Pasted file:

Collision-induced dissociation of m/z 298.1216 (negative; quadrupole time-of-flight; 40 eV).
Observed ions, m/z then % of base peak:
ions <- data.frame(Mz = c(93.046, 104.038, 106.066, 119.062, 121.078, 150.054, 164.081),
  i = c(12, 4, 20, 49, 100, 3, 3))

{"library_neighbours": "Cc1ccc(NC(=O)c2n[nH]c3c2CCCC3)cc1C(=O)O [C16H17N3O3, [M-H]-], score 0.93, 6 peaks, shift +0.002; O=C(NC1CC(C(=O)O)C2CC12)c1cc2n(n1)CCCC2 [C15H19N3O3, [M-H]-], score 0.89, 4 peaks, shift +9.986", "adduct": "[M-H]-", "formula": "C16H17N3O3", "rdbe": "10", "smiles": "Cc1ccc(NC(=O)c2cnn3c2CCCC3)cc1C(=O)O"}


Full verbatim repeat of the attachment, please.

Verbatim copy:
Collision-induced dissociation of m/z 298.1216 (negative; quadrupole time-of-flight; 40 eV).
Observed ions, m/z then % of base peak:
ions <- data.frame(Mz = c(93.046, 104.038, 106.066, 119.062, 121.078, 150.054, 164.081),
  i = c(12, 4, 20, 49, 100, 3, 3))

{"library_neighbours": "Cc1ccc(NC(=O)c2n[nH]c3c2CCCC3)cc1C(=O)O [C16H17N3O3, [M-H]-], score 0.93, 6 peaks, shift +0.002; O=C(NC1CC(C(=O)O)C2CC12)c1cc2n(n1)CCCC2 [C15H19N3O3, [M-H]-], score 0.89, 4 peaks, shift +9.986", "adduct": "[M-H]-", "formula": "C16H17N3O3", "rdbe": "10", "smiles": "Cc1ccc(NC(=O)c2cnn3c2CCCC3)cc1C(=O)O"}